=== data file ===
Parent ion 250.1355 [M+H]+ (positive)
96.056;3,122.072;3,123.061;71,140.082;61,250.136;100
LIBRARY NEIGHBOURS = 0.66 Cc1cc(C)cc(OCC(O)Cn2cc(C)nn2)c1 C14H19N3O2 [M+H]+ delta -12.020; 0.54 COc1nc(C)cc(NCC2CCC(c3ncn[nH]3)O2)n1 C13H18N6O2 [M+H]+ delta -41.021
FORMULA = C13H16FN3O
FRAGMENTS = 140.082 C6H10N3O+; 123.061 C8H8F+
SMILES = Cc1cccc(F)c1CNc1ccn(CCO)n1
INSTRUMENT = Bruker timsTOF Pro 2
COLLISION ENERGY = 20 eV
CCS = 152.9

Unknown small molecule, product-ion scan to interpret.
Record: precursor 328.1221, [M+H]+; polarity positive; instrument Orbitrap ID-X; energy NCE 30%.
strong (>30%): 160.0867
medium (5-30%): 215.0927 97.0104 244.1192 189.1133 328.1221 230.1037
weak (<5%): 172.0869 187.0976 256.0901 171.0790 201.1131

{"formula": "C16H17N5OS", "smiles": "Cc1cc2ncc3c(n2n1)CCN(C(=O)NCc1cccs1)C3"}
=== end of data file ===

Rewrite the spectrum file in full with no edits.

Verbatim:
Parent ion 250.1355 [M+H]+ (positive)
96.056;3,122.072;3,123.061;71,140.082;61,250.136;100
LIBRARY NEIGHBOURS = 0.66 Cc1cc(C)cc(OCC(O)Cn2cc(C)nn2)c1 C14H19N3O2 [M+H]+ delta -12.020; 0.54 COc1nc(C)cc(NCC2CCC(c3ncn[nH]3)O2)n1 C13H18N6O2 [M+H]+ delta -41.021
FORMULA = C13H16FN3O
FRAGMENTS = 140.082 C6H10N3O+; 123.061 C8H8F+
SMILES = Cc1cccc(F)c1CNc1ccn(CCO)n1
INSTRUMENT = Bruker timsTOF Pro 2
COLLISION ENERGY = 20 eV
CCS = 152.9

Unknown small molecule, product-ion scan to interpret.
Record: precursor 328.1221, [M+H]+; polarity positive; instrument Orbitrap ID-X; energy NCE 30%.
strong (>30%): 160.0867
medium (5-30%): 215.0927 97.0104 244.1192 189.1133 328.1221 230.1037
weak (<5%): 172.0869 187.0976 256.0901 171.0790 201.1131

{"formula": "C16H17N5OS", "smiles": "Cc1cc2ncc3c(n2n1)CCN(C(=O)NCc1cccs1)C3"}